interGen loves Joomla! We of course hear about Wordpress all the time. We have been supporting a large number of Wordpress sites for years. There is a lot to like about Wordpress, mostly its marketshare. From time to time it is helpful to talk a little about why we love Joomla so much.
Before we get to the really good stuff, it is helpful to acknowledge what Jooma is not.
Joomla is NOT:
One of my least favorite things in the whole world is "vendor lock in." If I am not happy with one of our service providers I want to be able to leave without losing the hard work that our team has put into creating and maintaining our information. If you are "locked in," you not only have pain of bad solutions, you also have to give up all the time and energy you invested in a proprietary solution that someone else owns. You usually have to just start over.
The idea of vendor lock-in is why some of the biggest names in technology like Microsoft, Adobe, and Apple have struggled (more or less) to compete against open source solutions (discussed below) in the website development space. Microsoft and Adobe still have offerings for website creation, but they represent a tiny sliver of online web sites. The world is getting smarter.
Is there any reason to think that websites created with Adobe Muse (update Muse is EOL) and Microsoft Sharepoint won't end up the same way that those created with Adobe Flash, Microsoft Frontpage, and Apple's iWeb did?
These companies change their minds and abandon their products with little thought to the impact on existing customers. So not only are you locked in, but you are left without support when the company changes course. Ask any organization with a web application built in Microsoft's ActiveX how things are going. These online applications were only ever accessible through Internet Explorer. It is the only browser that supports these applications and even Microsoft has replaced that with its newer Edge Browser. Of course even Edge can't access ActiveX web applications. Any project built in ActiveX is a lost cause. You get to start over.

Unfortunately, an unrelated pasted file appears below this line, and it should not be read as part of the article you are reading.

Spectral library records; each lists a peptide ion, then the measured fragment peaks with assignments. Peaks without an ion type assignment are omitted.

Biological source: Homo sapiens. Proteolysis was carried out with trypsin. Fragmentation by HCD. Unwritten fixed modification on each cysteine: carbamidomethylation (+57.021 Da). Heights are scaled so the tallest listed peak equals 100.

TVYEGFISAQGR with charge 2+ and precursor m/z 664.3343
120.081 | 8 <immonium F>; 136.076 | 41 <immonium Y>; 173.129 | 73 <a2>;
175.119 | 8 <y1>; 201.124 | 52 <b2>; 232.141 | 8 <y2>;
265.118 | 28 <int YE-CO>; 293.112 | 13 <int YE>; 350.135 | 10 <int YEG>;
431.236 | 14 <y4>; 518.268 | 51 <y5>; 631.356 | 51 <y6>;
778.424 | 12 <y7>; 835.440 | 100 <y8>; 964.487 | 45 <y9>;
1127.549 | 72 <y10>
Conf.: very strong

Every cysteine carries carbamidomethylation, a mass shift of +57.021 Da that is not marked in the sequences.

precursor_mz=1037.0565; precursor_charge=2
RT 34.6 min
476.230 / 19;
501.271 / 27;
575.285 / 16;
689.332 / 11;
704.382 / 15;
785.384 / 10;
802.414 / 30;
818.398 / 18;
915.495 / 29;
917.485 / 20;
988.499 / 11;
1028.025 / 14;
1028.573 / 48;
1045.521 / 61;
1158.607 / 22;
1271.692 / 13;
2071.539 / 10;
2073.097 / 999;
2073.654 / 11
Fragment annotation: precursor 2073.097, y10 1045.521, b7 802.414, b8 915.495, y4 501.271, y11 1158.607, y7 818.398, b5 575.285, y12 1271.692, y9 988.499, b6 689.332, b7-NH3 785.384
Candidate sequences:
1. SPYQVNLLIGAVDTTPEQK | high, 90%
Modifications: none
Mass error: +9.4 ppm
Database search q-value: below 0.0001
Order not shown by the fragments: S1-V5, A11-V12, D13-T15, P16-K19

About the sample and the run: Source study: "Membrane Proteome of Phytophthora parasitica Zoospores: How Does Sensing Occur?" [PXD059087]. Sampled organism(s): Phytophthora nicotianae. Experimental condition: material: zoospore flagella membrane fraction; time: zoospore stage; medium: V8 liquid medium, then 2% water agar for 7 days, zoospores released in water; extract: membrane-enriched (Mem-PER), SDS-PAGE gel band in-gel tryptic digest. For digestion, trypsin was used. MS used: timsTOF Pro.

When you want to share information and move it between platforms, standards matter. Private companies cooking up their own tools and then hiding the code that makes those tools work is a recipe for disappointment.
There are a host of new companies providing Web Development as a Service (WDaaS?). They include companies like Wix and Squarespace. We could also include the sitebuilders from Godaddy and other web hosts. The idea is to provide easy to use tools to create your own site without having to know any code. For some organizations this might be a good solution with several important caveats.
- If and when you outgrow the solution you will have to leave a lot of your work behind. Some of these platforms have basic export tools or you can copy and paste text and grab images. Beyond that everything else that makes up your site in these solutions is locked behind their special software to which there is no direct access. You will have to recreate everything in whatever new solution you choose.
- If you want some feature or function that these build-it-yourself tools don't provide, you are out of luck. At best you can link to some other third party tool that won't be part of your website. Again, the code for how the tools work is not available to you. So if the tool doesn't provide the features you want, there is no way to add them. When you reach this realization refer to point #1 above.
- It can be difficult finding web developers to support these solutions. Because of the limitations above, developers are often reluctant to support these solutions. Too soon they will have to start saying "no" to questions about why your website can't do X or Y. If they recommended the solution, they look bad for backing you into this corner. In addtion, the tools are supposed to be so easy to use that you don't need a professional. For many this is a huge feature. When you hit a problem that you aren't sure how to fix, it feels like a liabilty pretty quickly.
There are some incredibly talented developers working for small independant firms. They are often aware of the liabilites of the proprietary closed solutions menitoned above. In response they will develop their own custom, open solution. For those developers this can solve some important problems. They have access to all the code. Changes and features are only limited by the skill of the developer and the resources (time and money) available.
From the client's perspective, even if the code is openly available (it often is) it can be hard finding someone else to support it. If you aren't happy using a custom solution only supported by one company it can create just as much lock-in as the solutions mentioned above. Also the number of sites deployed on the homecooked solution is limited by the total number of clients that a particular company has. It creates a very small user base against which to address security issues. A smaller firm may not have the resources to identify and address significant security concerns. Larger open platforms also deal with security issues, but there are tens of thousands of developers invested in securing millions of websites against these threats. A small firm might have a handful of developers that might not be well versed in staying up to date on the latest ways a site could be exploited.